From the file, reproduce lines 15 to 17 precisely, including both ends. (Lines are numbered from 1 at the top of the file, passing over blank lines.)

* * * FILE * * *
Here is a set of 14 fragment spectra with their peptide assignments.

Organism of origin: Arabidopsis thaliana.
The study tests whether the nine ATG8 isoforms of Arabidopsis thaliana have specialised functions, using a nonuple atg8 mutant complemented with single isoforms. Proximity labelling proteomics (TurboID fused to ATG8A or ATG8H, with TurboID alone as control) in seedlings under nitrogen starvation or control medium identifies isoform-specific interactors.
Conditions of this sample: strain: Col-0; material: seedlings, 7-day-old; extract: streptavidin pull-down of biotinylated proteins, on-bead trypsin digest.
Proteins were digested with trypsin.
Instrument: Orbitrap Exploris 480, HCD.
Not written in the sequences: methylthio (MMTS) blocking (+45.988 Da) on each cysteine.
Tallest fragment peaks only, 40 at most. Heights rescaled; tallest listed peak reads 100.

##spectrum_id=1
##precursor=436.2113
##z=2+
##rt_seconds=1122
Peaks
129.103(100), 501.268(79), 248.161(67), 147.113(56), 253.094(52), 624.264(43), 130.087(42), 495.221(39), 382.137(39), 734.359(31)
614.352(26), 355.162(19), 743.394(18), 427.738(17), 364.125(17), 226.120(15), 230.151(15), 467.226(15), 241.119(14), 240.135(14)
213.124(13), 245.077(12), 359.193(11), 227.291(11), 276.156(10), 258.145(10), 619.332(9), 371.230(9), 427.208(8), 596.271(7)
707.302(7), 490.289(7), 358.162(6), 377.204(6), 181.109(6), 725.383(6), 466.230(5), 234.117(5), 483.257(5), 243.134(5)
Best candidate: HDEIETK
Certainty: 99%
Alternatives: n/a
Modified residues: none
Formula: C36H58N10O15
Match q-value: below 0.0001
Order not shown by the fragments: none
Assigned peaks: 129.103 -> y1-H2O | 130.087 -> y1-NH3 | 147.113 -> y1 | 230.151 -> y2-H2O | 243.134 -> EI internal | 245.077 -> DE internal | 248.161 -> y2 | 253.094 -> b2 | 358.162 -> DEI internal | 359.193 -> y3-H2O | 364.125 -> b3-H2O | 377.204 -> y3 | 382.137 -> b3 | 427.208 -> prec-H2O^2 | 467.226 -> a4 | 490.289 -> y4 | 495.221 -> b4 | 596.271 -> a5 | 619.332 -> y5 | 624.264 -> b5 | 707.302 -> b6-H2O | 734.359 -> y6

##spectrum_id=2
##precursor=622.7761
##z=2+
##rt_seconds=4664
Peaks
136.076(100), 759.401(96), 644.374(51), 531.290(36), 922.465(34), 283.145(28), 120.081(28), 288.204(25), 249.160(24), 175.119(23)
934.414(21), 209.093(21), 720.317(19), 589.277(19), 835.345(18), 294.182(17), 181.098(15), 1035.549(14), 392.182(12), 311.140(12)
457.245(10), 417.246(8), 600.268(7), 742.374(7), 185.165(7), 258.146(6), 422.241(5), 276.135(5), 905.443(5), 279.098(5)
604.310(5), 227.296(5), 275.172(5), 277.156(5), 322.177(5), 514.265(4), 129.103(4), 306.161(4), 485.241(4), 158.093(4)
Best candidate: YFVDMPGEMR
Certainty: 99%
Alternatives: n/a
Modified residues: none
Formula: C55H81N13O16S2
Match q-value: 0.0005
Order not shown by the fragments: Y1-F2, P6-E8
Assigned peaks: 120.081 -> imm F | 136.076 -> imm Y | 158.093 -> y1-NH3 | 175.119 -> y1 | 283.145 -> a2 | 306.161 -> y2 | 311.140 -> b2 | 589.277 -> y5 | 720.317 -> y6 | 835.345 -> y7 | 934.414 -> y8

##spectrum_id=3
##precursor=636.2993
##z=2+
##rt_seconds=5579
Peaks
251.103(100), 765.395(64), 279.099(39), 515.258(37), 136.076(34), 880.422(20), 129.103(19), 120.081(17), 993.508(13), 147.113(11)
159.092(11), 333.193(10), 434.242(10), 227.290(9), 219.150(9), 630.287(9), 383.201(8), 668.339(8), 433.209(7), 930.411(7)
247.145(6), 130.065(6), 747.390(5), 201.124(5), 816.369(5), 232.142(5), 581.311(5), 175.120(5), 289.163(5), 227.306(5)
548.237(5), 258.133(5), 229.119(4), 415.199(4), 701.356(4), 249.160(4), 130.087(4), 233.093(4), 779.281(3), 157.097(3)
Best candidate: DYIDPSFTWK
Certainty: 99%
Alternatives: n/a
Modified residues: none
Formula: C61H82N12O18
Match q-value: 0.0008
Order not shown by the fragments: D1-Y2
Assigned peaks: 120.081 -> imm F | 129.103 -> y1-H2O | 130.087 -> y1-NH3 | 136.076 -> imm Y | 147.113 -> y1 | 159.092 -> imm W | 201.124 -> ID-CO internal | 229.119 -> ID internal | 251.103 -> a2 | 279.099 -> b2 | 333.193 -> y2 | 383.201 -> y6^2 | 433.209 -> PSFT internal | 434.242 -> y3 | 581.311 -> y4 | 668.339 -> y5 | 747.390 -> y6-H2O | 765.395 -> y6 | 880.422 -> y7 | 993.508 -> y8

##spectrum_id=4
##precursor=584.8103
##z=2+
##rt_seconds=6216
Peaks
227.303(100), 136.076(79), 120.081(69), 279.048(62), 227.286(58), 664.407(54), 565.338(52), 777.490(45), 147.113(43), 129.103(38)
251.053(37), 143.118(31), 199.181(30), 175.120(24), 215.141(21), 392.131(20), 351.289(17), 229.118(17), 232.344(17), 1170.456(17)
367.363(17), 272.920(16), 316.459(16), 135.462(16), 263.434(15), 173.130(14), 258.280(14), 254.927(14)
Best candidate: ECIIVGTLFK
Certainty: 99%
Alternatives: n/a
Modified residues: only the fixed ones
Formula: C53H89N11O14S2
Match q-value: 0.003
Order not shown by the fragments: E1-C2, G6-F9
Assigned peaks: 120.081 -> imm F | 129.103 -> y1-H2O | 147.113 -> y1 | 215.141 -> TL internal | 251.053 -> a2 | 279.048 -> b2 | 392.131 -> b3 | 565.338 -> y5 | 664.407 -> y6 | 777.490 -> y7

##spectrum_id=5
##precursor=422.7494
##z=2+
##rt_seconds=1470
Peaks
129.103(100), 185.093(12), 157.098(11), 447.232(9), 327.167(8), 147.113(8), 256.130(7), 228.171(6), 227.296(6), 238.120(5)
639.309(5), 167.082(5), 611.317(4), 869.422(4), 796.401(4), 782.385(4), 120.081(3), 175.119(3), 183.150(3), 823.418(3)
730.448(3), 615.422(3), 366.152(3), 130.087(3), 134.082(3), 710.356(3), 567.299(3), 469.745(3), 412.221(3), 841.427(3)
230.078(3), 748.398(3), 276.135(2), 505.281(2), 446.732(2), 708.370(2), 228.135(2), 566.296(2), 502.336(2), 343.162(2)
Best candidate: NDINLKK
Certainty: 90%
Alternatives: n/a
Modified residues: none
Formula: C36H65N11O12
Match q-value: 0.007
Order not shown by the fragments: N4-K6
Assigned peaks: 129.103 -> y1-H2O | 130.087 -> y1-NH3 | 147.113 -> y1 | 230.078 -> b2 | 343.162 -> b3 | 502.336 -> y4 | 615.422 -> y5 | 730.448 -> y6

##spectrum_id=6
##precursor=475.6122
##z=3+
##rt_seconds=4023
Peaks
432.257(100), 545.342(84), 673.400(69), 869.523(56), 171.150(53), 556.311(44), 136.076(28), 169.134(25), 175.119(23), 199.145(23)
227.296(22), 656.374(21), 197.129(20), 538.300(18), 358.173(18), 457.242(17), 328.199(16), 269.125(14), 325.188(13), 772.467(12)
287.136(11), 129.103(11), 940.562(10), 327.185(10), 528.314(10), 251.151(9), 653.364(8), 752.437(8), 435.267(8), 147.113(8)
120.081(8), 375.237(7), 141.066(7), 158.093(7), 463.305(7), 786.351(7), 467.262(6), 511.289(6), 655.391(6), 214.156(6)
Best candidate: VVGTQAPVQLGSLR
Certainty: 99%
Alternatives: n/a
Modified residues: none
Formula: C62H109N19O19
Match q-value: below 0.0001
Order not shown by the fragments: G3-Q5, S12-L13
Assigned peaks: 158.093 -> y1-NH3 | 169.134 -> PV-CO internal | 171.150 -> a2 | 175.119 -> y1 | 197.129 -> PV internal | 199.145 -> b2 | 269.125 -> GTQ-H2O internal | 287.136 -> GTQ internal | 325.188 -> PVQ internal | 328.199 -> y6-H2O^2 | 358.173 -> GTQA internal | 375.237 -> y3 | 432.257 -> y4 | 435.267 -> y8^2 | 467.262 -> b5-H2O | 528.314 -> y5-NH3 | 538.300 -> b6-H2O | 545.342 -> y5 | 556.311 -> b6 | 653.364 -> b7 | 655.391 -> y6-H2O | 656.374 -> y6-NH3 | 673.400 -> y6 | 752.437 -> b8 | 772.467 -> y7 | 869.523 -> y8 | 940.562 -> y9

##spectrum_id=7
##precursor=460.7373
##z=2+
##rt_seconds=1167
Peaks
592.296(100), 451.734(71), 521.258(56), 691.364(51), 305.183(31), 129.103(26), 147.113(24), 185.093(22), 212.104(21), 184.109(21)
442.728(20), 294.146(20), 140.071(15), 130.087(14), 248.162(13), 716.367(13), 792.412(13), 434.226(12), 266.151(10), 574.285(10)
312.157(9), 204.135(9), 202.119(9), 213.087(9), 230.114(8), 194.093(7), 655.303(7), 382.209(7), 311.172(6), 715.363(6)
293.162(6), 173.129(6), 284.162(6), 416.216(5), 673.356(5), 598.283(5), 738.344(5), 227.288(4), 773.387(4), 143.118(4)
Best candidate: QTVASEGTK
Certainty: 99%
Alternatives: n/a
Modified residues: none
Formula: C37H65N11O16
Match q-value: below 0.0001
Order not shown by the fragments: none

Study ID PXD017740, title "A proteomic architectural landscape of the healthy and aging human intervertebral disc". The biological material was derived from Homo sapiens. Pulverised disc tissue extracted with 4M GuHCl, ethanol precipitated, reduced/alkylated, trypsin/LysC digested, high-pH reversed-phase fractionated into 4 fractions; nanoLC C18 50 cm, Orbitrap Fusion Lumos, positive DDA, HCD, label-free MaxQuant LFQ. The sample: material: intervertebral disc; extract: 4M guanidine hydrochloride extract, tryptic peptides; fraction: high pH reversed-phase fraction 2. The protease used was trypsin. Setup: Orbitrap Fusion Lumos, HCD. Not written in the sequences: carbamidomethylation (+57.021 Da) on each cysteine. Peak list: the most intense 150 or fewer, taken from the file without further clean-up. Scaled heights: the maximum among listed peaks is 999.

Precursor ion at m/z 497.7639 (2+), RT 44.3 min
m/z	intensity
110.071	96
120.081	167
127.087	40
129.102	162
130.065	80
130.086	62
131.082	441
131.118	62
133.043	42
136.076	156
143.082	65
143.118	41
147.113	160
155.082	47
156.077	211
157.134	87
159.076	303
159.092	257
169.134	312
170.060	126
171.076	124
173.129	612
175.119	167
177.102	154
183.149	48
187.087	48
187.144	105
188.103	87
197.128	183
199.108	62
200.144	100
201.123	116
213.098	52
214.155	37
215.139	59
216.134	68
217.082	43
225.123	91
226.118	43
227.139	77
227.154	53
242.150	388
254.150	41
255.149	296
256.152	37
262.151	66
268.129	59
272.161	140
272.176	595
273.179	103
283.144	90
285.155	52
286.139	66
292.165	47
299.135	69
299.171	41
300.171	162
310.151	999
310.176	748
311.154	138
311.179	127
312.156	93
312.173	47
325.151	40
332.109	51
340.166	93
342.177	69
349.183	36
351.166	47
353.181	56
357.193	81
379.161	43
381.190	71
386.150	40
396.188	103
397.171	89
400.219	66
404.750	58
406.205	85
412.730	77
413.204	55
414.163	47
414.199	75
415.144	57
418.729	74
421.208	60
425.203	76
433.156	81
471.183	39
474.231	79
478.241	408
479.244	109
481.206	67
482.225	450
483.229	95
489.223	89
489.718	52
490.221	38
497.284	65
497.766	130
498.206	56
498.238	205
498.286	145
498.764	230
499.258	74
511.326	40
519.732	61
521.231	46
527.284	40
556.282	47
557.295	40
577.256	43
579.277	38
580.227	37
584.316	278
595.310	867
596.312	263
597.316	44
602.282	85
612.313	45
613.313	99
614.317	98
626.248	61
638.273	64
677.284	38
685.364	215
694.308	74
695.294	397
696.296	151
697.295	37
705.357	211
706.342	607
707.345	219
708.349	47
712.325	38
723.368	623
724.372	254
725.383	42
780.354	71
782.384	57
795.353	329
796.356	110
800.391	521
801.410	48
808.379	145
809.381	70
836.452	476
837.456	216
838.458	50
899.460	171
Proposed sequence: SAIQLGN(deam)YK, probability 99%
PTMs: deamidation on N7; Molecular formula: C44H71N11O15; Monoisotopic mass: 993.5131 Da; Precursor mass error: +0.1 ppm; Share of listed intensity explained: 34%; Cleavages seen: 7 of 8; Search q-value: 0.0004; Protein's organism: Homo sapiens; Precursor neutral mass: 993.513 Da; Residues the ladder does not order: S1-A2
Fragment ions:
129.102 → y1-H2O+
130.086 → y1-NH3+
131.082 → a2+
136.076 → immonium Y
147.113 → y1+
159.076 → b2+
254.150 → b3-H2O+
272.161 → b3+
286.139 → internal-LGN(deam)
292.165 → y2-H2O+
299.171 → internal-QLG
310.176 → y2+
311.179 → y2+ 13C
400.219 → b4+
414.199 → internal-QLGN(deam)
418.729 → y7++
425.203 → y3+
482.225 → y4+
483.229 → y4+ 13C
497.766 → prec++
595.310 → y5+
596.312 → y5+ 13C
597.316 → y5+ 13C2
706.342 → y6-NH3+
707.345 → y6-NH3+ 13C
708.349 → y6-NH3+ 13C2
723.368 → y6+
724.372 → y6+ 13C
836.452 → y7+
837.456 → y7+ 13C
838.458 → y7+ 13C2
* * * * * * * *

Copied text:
614.352(26), 355.162(19), 743.394(18), 427.738(17), 364.125(17), 226.120(15), 230.151(15), 467.226(15), 241.119(14), 240.135(14)
213.124(13), 245.077(12), 359.193(11), 227.291(11), 276.156(10), 258.145(10), 619.332(9), 371.230(9), 427.208(8), 596.271(7)
707.302(7), 490.289(7), 358.162(6), 377.204(6), 181.109(6), 725.383(6), 466.230(5), 234.117(5), 483.257(5), 243.134(5)